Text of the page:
- Annual cash awards may instead be paid in stock (implemented at 6% of the companies with ownership requirements)
- Future, long-term incentive plan grants may be reduced or eliminated (implemented at 5% of that group)
Ownership requirements typically last as long as the key executive remains employed. We found evidence of a few companies (approximately 2% of the those with requirements) tempering or reducing the guideline when the key executive is a specified age (e.g., age 55, 60 or 62). A few other companies allow the executive to request an exception for certain transactions. This may mean that stock may be disposed of, with permission, in the event of:
- A financial hardship
- Estate planning needs
- A divorce
- Gifts to charity
- Educational requirements for children
Guidelines for Directors
Of the companies in our survey group, we count 96% that have requirements for outside directors. Typically, a director’s ownership target will be a multiple of the annual cash retainer (5X being most prominent, at 60%). Multiples, however, ranged from 1.5X to 10X. In more limited cases, a multiple of the annual stock award was used.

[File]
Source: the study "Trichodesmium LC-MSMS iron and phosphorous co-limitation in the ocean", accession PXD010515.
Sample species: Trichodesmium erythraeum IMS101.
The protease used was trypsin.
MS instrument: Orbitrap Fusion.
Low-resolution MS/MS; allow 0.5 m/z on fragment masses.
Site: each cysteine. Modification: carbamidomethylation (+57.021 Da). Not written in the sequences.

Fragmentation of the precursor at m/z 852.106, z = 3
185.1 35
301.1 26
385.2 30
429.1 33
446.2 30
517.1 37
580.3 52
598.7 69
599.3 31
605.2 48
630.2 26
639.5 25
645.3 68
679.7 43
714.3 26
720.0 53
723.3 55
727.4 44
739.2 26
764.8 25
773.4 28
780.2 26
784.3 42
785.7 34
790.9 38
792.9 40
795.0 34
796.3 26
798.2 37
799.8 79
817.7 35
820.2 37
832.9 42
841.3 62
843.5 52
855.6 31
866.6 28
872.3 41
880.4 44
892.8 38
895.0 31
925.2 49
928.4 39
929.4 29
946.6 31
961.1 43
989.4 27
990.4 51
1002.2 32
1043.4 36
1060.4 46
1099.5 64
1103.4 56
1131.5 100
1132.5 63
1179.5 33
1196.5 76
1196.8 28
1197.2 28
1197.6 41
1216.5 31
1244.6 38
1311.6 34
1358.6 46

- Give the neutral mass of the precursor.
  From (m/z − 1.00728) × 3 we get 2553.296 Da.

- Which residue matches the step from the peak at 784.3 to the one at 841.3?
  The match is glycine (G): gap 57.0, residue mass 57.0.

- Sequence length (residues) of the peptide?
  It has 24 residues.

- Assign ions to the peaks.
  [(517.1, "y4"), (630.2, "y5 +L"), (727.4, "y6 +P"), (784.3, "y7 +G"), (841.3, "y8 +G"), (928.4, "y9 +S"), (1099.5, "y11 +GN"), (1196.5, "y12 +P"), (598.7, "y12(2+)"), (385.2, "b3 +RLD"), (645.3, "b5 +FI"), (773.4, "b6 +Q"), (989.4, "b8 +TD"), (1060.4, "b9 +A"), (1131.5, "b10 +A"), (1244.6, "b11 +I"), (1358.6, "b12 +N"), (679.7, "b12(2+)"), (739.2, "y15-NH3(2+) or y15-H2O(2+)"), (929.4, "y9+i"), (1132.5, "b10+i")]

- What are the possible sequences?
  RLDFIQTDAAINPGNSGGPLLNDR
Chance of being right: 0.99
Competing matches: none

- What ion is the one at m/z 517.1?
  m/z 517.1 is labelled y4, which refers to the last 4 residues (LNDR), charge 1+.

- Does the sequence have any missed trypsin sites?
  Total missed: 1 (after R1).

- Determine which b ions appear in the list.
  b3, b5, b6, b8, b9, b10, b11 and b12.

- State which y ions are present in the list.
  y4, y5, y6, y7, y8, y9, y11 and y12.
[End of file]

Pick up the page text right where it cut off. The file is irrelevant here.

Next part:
Achievement is typically expected within five years (67% of the time), but ranged from two years to seven years. In addition, we saw one company that allowed guidelines for directors to be waived, at the Board’s discretion, for new directors joining the Board from academia or government service.
Corporate Governance Outlook
The major corporate governance monitors—ISS and Glass Lewis—do not target or recommend a specific ownership requirement. ISS has indicated that a best practice is for key executives to attain “substantive” share ownership by a certain time after appointment. Their 2020 “Quality Score” further considers the percentage/multiple of salary for the CEO. For U.S. companies, a multiple of less than 3X salary for the CEO could “raise the level of governance risk concern.”